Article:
The supply side strategy
In the last chapter, we saw how an information source could be seen as a collection of people at a solution point in a Solution Space. This point was exampled as a costume jewellery counter in Hyper Hyper and the people providing the information were the customers and the passers by. It provided the solution to the problem: "what is required?". This retrieved information could then be used as the desired goal in the "how to get it" part of the strategy.
To reach this goal, it was necessary to move to another point in Solution Space to communicate with a different group of people who can provide a solution to the problem: "We know what we want, but, how do we get it?".
In the far simpler and more stable environment of the bricks and mortar world, these supply side solution points often take on a physical reality. In the case of the costume jewellery counter in Hyper Hyper, the supply side solution point had manifested as a geographic location: an area around Berwick Street in London where many wholesalers of costume jewellery had set up in business. At the time, there were probably around one hundred different wholesalers in and around Berwick Street: each providing various types of fashion accessories and all run as entrepreneurial enterprises in competition with one another.
Despite the competition, Berwick Street provided an overwhelming benefit to these wholesalers because, not only was it a place to sell from, it was also a place to get the information as to what to sell. Just as Hyper Hyper provided a solution point for me to know what to buy for my jewellery counter, so Berwick Street provided a solution point for all the wholesalers to know what to get from the manufacturers to supply to the retailers.
The people, providing the information at this Berwick Street solution point, were the retailers themselves, who would go there by the hundreds to buy for their customers. Each retailer arrives knowing what their own customers want and passes this information on to the wholesalers by buying and asking for particular items. This allows the wholesalers to acquire up to date knowledge of the current fashion trends on a large geographic scale. In essence then, the wholesalers in Berwick Street have positioned themselves at a physical solution space where they can find out exactly what to order from the manufacturers.
From this we can deduce that commercial strategies of the wholesalers also have to have two solution points: 1) to get information as to what the retailers want to buy; and 2) another solution point to let them know where they can get it from. The first solution point is provided at their sales location in Berwick Street, but, the second solution point is more problematic because it doesn't occur at any single geographic location. Costume jewellery manufacturers, come from all parts of the world.
To make contact with these manufacturers, the wholesalers will have to seek them out. They will need to go to international trade shows; visit individual factories or workshops; travel to many places in the world where there are concentrations of costume jewellery manufacturers. Most countries and big cities have speciality manufacturing areas. These are usually the smaller manufacturers who can't afford to display their products at the trade shows. They tend to concentrate in the same physical area for the same reason wholesalers congregate in and around Berwick Street: because it provides a more efficient supply side solution point for the wholesalers to visit.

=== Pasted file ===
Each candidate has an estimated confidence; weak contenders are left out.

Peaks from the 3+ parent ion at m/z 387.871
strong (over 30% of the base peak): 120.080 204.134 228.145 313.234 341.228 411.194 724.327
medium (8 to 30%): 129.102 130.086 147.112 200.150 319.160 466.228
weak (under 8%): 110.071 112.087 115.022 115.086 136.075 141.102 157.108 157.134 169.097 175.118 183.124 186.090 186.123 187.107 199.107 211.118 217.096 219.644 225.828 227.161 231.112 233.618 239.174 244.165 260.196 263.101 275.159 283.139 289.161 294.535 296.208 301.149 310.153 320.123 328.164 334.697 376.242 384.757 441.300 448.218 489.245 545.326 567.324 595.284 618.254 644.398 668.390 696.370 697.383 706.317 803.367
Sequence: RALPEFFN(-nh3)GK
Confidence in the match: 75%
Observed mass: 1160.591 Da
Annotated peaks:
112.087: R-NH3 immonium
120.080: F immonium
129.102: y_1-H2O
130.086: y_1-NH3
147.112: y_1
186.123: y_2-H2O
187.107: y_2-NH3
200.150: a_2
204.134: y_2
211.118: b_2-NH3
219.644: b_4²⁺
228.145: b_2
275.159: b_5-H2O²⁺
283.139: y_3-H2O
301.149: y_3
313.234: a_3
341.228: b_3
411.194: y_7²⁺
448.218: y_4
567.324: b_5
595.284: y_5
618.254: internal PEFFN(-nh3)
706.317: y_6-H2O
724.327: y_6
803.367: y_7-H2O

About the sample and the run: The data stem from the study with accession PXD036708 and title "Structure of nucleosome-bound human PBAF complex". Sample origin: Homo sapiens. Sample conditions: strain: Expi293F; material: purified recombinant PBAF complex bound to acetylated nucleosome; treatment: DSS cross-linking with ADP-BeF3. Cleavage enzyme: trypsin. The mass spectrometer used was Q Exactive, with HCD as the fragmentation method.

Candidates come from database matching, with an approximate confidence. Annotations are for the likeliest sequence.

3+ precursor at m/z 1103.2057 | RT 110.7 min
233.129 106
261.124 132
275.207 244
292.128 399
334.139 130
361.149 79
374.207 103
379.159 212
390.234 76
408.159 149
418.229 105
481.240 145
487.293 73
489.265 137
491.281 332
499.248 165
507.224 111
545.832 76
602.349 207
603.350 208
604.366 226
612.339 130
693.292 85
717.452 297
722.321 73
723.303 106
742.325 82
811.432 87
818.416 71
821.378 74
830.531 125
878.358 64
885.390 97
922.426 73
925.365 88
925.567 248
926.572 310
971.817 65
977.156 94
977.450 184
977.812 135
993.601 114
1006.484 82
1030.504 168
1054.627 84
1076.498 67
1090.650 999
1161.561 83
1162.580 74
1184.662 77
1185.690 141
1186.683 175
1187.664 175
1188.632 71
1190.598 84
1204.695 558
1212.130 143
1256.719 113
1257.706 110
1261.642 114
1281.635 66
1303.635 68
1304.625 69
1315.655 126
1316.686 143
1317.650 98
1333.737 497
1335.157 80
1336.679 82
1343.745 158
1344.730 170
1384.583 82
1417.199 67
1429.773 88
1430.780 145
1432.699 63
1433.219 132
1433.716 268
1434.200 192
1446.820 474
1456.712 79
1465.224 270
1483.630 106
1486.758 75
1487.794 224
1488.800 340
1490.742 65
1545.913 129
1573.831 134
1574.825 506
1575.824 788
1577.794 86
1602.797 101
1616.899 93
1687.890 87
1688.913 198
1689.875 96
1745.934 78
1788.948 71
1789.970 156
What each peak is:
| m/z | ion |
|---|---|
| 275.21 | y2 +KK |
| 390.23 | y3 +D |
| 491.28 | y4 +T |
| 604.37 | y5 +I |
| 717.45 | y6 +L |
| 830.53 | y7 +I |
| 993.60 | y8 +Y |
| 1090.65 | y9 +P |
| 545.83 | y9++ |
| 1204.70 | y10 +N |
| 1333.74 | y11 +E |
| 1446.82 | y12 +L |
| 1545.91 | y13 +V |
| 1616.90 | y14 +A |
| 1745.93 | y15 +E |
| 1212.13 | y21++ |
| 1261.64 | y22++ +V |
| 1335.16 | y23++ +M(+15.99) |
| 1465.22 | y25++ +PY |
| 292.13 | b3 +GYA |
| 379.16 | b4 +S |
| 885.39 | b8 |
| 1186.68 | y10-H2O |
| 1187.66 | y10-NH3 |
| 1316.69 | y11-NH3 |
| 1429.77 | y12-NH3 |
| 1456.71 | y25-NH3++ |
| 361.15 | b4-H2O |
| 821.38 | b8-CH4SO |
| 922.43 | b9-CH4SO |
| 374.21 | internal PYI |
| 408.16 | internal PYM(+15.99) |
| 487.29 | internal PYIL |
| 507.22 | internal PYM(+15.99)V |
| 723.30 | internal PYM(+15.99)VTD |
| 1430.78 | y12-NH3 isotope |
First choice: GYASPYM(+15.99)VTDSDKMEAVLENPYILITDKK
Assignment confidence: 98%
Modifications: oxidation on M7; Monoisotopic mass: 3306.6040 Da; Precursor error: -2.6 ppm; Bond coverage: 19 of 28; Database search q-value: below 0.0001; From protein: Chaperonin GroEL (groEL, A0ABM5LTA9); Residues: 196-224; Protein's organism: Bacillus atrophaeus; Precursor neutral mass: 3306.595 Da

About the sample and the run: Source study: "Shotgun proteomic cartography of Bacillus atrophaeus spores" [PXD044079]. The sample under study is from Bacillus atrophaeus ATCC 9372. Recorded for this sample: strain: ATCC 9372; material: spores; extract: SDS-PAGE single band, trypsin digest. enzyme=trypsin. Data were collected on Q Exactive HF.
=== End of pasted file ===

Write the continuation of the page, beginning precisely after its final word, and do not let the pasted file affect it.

Looking at this complete system as an abstraction, it would appear as thousands of solution points with information flowing between them: a complex network of inter-connected nodes. The information starts from the customers, feeds through to the retailers, then on to the wholesalers from where it goes to the manufacturers who use it to decide what to make. The information reflects customer requirements and then feeds back again as desired product. It is a system of constant, backwards and forwards information flow. A seemingly chaotic pattern of activity, yet, all part of a dynamic, continuously adapting system.
Of course, there are many original design initiatives that enter the system, but, these are unpredictable, random events that sometimes do and sometimes don't create chaotic instabilities of demand and supply. No serious trader bothers to look too closely at the origination or reasoning behind these creative efforts; they are treated simply as statistical noise that business strategies have to allow for.
The product here is fashion costume jewellery, but, looking at the abstraction of this system - the information flow from the customers to the basic product manufactures - would see this same model applying to almost every possible commercial system.
To map this system of information flow across to communication strategies needed for e-business and e-commerce solutions, we need only see beyond the physical substance of metals, glass and plastics to the real purpose of the jewellery: as a fashion statement. In this abstraction, the jewellery is not thought of as a work of art or a piece of technology but as a message that the wearer wants to broadcast.
At one level, this message advertises the wearer's taste and fashion sense, but, at another level the message is proclaiming the wearer's identification to a group and even their position within a group. Using this abstraction, rather than the physical reality, would see the fashion jewellery business as one of dealing entirely in messages: messages in a state of chaotic change as trends and fashions reflect the constantly evolving nature of groups and their hierarchical structures.
With such an abstraction, you can quite easily map this physical trade in costume jewellery across to the Internet because the Internet is also about dealing with messages.